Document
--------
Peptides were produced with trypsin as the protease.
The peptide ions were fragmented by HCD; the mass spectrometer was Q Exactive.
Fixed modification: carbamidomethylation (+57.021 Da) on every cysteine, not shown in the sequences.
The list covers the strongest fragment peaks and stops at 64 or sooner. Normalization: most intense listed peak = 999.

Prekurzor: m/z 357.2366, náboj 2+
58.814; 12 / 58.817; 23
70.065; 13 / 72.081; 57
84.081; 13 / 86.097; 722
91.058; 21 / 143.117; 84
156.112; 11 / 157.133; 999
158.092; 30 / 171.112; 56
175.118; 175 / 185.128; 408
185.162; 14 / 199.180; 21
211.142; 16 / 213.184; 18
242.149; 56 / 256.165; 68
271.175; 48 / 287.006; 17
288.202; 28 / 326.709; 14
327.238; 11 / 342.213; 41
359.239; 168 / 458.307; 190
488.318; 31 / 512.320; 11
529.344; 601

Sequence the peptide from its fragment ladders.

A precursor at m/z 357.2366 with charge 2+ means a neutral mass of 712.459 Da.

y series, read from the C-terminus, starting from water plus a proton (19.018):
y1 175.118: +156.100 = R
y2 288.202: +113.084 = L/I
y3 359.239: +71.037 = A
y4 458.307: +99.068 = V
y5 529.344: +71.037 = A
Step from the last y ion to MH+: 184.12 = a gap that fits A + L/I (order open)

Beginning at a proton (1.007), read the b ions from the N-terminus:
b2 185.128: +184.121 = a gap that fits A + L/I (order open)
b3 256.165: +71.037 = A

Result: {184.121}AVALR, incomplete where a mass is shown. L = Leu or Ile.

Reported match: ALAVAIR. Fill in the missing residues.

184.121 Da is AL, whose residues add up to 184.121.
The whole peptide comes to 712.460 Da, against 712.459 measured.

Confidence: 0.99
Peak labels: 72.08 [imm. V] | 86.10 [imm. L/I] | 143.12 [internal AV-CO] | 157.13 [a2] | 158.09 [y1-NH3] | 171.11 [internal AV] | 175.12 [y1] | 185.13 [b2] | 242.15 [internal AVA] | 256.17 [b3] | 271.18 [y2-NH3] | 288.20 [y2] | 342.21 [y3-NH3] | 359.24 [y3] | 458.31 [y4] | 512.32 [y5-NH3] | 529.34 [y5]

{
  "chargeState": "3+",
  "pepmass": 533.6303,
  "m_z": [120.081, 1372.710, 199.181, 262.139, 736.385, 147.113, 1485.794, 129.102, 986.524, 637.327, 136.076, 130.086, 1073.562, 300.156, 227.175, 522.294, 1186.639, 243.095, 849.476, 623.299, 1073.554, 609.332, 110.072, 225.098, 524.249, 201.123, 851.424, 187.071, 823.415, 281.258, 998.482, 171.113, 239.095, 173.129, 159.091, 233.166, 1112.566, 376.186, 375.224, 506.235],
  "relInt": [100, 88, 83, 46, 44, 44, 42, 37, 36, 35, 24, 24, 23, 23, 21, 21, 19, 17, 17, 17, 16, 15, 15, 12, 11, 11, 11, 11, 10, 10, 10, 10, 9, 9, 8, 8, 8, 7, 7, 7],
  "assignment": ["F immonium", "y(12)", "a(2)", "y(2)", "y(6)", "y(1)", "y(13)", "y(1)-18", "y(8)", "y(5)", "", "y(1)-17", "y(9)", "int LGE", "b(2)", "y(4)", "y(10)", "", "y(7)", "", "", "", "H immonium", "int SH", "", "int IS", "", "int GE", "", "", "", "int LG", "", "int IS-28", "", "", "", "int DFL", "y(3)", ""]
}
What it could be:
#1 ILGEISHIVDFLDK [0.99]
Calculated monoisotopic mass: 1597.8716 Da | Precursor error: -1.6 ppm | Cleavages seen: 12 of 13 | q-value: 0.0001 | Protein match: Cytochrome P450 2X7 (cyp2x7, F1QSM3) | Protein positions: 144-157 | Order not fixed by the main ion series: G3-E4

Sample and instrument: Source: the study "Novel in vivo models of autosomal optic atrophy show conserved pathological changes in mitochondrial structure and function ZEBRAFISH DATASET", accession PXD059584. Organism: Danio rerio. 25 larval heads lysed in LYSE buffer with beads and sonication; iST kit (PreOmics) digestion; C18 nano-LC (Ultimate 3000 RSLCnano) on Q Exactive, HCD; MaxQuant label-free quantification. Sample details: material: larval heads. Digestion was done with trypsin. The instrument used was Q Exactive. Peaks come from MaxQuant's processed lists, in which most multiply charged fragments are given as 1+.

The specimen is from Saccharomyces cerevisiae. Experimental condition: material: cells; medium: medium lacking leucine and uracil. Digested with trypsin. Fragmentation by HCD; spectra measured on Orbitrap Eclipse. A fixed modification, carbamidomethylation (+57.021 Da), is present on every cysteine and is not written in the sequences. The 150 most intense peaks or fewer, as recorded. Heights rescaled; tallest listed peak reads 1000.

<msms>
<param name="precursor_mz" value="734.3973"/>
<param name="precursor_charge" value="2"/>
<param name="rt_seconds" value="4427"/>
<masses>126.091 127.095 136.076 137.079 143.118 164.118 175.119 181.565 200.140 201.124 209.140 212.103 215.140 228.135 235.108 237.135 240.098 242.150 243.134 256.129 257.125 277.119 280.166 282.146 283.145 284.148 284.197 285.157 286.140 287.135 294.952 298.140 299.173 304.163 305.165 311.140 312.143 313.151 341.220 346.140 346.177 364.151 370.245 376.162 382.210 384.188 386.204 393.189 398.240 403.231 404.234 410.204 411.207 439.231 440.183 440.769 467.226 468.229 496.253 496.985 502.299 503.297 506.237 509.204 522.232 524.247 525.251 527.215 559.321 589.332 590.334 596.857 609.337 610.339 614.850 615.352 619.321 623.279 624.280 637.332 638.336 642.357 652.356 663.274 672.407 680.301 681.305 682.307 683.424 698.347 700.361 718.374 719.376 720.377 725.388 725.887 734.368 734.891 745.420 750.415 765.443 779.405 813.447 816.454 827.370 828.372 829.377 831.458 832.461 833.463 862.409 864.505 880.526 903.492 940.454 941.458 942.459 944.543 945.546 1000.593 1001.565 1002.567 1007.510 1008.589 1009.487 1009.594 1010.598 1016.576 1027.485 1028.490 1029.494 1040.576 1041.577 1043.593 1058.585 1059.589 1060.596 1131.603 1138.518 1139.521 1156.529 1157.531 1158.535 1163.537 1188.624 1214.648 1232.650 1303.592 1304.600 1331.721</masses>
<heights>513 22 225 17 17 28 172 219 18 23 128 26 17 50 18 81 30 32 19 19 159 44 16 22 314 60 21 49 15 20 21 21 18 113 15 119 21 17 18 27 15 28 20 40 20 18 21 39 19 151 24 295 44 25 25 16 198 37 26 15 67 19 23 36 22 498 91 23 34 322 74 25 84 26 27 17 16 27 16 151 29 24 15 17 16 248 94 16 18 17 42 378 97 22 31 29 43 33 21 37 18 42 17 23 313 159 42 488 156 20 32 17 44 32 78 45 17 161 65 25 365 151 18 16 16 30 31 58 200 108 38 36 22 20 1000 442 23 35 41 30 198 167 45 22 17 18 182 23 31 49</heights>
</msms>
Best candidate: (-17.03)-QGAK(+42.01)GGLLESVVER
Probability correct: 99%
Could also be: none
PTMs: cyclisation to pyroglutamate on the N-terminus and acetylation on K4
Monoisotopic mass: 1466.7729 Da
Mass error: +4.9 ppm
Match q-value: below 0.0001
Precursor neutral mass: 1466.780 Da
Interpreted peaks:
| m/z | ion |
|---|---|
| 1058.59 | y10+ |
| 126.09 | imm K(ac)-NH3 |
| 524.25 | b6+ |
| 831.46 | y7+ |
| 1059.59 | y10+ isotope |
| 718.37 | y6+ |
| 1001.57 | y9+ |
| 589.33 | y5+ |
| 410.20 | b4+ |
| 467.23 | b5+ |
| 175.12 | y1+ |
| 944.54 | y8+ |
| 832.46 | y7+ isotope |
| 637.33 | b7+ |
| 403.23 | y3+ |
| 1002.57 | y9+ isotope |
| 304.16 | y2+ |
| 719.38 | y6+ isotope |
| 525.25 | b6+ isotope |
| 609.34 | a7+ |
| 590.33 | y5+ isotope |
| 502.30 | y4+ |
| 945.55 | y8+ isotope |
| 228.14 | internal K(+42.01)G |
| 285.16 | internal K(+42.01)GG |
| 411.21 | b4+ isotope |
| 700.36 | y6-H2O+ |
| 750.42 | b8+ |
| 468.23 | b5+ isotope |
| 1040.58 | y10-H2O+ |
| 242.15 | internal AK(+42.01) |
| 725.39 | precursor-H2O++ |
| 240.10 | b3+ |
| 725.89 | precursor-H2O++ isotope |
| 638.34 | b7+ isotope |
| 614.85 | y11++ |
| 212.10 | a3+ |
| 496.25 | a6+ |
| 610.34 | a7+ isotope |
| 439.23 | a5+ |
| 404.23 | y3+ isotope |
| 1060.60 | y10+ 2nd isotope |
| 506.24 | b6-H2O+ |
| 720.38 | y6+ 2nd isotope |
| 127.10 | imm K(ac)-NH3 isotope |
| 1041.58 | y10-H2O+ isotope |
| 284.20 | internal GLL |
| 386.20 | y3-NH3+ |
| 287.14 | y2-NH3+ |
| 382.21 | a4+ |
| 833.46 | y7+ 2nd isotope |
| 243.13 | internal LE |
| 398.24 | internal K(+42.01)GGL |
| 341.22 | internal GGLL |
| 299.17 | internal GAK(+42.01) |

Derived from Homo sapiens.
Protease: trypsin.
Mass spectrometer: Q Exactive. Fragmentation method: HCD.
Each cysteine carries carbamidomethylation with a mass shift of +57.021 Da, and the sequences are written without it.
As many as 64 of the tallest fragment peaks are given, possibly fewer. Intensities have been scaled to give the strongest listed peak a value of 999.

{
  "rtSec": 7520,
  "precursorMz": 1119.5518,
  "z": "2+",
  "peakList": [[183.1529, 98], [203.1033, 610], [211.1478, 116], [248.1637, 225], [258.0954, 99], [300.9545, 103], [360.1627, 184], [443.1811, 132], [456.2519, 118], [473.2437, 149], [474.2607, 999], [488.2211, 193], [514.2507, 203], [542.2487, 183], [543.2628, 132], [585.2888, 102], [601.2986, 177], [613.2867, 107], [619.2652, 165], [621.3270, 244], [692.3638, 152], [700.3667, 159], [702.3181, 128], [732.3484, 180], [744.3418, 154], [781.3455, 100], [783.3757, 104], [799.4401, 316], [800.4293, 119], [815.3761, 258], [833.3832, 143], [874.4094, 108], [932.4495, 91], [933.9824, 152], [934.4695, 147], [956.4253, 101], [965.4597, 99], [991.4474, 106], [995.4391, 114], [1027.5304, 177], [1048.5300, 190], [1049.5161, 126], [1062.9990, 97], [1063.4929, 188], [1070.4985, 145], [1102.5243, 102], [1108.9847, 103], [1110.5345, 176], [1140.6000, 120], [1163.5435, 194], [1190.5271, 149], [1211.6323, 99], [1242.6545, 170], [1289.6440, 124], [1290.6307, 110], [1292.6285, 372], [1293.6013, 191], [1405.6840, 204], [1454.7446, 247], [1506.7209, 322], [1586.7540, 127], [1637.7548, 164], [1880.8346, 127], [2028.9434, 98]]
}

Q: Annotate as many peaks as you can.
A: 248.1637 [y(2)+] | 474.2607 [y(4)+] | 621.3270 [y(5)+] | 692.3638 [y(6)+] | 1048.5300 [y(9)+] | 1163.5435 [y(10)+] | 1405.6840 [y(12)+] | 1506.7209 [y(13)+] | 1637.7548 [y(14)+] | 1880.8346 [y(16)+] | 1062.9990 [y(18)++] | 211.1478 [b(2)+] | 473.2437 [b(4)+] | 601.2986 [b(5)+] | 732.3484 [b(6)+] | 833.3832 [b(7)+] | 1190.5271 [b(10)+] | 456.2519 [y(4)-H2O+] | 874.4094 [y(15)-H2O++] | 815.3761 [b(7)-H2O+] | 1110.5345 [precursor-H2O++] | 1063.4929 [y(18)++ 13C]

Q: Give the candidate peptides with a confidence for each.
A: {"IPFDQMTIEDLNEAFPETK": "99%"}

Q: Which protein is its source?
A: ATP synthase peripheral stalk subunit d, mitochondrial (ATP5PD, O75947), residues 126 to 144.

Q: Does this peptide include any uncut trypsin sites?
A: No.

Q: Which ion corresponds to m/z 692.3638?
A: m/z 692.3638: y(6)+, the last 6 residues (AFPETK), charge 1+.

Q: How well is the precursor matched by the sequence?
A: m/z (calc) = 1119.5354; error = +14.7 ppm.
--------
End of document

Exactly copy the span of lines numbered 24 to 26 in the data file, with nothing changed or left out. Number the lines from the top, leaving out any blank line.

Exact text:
y series, read from the C-terminus, starting from water plus a proton (19.018):
y1 175.118: +156.100 = R
y2 288.202: +113.084 = L/I